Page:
The Girl Named Flower
I hate my name.
They could have chosen Iris, Violet, Lily or Rose.
Something less likely to be Flo.
They were hippies. Wanted me to be fruitful, free,
abundant, pretty. Thank god it wasn’t Weed.
I’ve made important people sneeze.
I met Bill, at a bar on a Friday. Lots of friends.
We traded who we worked for, what part of town
we lived in, favorite drinks. He drank stout;
mine a skinny margarita. It was going down
kind of mediocre for the first hour.
He has a condo. I have two roommates.
I write ad copy for creameries. He’s in a bank.
Then he tipped his third Guinness, a foam mustache.
A habit of wiping his fingers through his black hair
like he was afraid he might be balding.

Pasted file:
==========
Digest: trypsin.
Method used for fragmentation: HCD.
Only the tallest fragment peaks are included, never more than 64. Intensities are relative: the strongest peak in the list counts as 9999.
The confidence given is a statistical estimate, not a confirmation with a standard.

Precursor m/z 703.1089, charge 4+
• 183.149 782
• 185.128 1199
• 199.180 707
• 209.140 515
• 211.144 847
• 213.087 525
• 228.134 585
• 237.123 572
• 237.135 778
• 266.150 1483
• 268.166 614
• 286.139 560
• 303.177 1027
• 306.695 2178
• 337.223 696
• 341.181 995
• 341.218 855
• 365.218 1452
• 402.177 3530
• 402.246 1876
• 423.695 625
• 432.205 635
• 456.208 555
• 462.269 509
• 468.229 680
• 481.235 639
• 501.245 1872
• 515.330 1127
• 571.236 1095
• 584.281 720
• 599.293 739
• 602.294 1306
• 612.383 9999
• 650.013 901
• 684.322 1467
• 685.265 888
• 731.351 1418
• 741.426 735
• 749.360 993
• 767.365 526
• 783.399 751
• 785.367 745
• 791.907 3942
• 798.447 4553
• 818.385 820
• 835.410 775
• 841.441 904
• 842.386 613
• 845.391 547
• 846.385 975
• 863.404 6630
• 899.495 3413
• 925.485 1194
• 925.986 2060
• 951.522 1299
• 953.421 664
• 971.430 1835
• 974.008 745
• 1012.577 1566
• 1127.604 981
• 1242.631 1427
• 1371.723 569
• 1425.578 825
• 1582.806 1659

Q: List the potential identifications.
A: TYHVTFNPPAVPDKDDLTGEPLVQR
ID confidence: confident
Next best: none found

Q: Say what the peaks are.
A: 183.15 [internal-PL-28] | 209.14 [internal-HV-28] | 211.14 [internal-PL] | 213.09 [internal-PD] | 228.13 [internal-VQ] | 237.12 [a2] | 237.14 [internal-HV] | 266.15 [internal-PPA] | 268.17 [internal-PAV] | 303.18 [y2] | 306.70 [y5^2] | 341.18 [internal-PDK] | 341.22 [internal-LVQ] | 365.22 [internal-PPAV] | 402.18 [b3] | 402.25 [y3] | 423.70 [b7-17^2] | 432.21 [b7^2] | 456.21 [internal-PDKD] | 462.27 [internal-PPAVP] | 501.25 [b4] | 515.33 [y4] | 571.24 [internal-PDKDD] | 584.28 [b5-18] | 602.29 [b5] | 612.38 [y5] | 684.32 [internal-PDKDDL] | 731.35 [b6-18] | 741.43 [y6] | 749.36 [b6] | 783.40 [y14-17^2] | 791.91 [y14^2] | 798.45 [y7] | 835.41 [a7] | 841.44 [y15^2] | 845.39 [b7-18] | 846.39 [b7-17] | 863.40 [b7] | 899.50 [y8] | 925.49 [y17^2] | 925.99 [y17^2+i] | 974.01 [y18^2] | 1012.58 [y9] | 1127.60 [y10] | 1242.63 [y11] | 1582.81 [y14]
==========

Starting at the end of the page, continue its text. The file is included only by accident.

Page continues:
He saw the rosebud tattoo on my ankle.
H showed me a blue tattoo on his wrist bone.
Forget me not, he said. The flower.
Later he said, Flower me.
I thought I might as well. So I did.
Two weeks later I learned
he said Follow me.
* * *
Tricia Knoll is a Portland, Oregon poet who has maintained gardens all her life, sowing the seeds of sanity. She grew up admiring her mother’s roses and vegetable garden. She is an Oregon State University Master Gardener and volunteers at Portland’s Washington Park Rose Test Garden. Her chapbook Urban Wild is available from Amazon and focuses on interactions between humans and wildlife in urban habitat.